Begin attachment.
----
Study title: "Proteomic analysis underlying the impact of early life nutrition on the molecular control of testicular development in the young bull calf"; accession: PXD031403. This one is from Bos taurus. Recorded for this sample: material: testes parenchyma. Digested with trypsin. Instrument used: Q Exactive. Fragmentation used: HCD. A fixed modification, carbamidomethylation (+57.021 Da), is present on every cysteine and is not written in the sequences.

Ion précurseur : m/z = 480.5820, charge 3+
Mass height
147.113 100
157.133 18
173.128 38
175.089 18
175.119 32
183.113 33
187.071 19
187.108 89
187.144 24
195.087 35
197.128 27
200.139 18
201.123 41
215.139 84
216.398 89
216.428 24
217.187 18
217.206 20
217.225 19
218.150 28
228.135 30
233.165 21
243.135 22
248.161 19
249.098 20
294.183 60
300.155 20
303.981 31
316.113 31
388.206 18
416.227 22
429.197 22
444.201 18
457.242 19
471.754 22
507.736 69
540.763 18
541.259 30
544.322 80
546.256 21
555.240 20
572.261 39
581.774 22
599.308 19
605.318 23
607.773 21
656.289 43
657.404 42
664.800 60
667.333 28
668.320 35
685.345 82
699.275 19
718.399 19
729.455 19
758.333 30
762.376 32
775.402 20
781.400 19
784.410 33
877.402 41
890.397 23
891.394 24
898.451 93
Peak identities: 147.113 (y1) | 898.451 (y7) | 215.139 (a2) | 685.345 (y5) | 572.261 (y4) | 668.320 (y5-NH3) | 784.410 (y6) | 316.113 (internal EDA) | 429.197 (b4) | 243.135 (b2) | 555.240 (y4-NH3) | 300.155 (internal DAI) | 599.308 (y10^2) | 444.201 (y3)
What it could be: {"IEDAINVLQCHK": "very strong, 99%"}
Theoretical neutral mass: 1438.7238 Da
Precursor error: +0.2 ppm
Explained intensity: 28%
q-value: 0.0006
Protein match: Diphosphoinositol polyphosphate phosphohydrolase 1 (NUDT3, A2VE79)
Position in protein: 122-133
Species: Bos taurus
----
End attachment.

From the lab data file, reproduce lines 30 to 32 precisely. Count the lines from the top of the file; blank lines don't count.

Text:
300.155 20
303.981 31
316.113 31